“What do you really do at work? Apart from having fun?!” Well, my role is to manage online projects. Sounds simple but at times it gets nerve wracking.
Creating websites for clients is exciting knowing that they are ready to help their company step-up its game and become more visible to the google world. Clients usually look forward to having a new look and feel for their own brand.
But it’s not all that simple. How familiar are they with the latest websites? How old is their current website? Will changing their site completely shock their audiences? Is their audience knowledgeable enough with the web to navigate through?
These questions always seem to pop up in every new project we embark on and they can be mind boggling at first, but after creating a few sites, and realising that these problems are recurring, we decided to come up with a pattern to help us out with this journey and make our life much easier.
1. Warm Up
Get to know your client. Ask a few general questions to make sure that you are both on the same page regarding tastes, objectives and target audience. Prepare a moodboard and share it with the client to get visual buy-in, too.
2. Show them the light
Give them an idea of the milestones for the entire project, in this way they won’t be in the dark and won’t feel the need to bombard your inbox 3 times a week (or a day if you’re unlucky). Planning and proposing everything to the client before the project begins saves a lot of time later on in the journey. So yes, a lot of time is spent getting organised, but it’s essential, and it’s basically a win-win situation. Once all the cards are on the table you’re ready to begin. Let’s do this!
3. Jump the gun
Yes, in my position, I would have my own milestones set ahead of time. Prepare. Brace yourself. Problems, unexpected problems, will occur. Keeping some boundary time between milestones helps me to keep the whole project on track as much as possible. At times it helps, other times it just causes more and more delays. Having everything planned ahead of time will avoid encountering major meltdowns half way through the process. Nobody likes a zombie project.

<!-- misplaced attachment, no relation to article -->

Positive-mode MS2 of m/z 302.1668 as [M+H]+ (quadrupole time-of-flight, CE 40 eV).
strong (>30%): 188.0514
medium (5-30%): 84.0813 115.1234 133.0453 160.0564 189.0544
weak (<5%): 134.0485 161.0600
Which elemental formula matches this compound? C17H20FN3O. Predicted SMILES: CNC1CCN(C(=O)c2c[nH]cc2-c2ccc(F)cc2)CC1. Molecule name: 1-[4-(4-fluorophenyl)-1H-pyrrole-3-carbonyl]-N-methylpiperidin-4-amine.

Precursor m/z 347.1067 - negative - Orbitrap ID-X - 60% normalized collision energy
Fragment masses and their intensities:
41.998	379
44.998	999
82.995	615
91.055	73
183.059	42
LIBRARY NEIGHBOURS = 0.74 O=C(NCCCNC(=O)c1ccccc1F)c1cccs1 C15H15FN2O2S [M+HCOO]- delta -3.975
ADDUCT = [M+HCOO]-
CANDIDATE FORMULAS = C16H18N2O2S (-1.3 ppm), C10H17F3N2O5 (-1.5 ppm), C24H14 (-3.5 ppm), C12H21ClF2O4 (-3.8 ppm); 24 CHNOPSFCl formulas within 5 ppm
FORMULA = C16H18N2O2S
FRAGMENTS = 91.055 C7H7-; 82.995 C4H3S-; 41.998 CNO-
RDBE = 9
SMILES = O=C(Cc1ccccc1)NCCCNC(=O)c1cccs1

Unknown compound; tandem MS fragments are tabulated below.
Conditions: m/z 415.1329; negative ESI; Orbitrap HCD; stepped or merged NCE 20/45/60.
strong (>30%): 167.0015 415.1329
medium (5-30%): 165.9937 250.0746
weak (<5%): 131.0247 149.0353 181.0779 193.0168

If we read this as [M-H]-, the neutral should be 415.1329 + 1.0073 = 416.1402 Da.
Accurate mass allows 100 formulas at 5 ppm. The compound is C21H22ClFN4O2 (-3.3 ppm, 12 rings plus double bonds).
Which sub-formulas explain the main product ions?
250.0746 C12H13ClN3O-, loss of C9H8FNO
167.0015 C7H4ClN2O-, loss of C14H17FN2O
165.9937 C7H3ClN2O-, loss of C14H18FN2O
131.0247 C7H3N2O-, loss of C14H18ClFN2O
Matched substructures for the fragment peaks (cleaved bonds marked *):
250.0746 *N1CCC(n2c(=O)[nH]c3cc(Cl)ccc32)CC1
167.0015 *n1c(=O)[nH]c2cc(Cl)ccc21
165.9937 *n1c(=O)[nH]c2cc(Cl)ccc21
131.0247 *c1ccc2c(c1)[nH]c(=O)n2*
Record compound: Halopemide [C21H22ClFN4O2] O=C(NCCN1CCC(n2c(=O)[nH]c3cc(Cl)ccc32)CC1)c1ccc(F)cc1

Incidentally, you might want to put a project management software in place. BeeWits (our very own tool!), Trello or Asana are also great alternatives.
This is my favourite – in every project, no matter how much you plan ahead, there will always be changes. Changes to improve the user experience or just simple changes from the client’s end. This is understandable, and so it’s something I always allocate some time for in the planning process. Everybody has his own way of imagining things, so when one sees it visually, it might not look as appealing as they had imagined it to be. This could be one of the hardest stages since at the end of the day you would like to make your client happy, but sometimes you just need to slowly back off.
5. Test. Test. Keep Testing
No matter how many times you test a website before going live, something always seems to break. So keep testing and get other people in the office to test it out too. Everybody will pinpoint out something which slipped your mind, especially if the project has been going on for months, you basically become visually impaired to the obvious. Apart from that this is a great exercise to have the office informed of what you’re up to! Monitoring will continue going even after you launch, you can never trust what’s out there.
6. Launch? Now?!
Clients will chase you, and will ask how things are and when they’ll be done. Hopefully you’ve tested enough for the site to go live, and you’ve sent a preview of the test site which was approved by the client (make sure they love it). Once that’s done…it’s time to launch their baby. Are the developers around? Yes. Are they available for a few hours? Yes. Hosting? Check. Is it Friday? Nope! (damn). You should never launch on a Friday, the people you will need might not be around over the weekend if hell breaks loose.
7. Show Time!
Fingers crossed, that everything goes well. When moving a site from the test platform to the actual domain you might end up breaking elements, so your developer needs to be there holding your hand, hoping everything will move in one piece.
Once this is done you just need some polishing up of bits and pieces but these will only be little tweaks which will make everyone look good at the end of it all.
And yes! One more project crossed off my to-do list. Until the process starts all over again.
So yeah, apart from having fun, this is what I do at work… Hot chocolate Richard?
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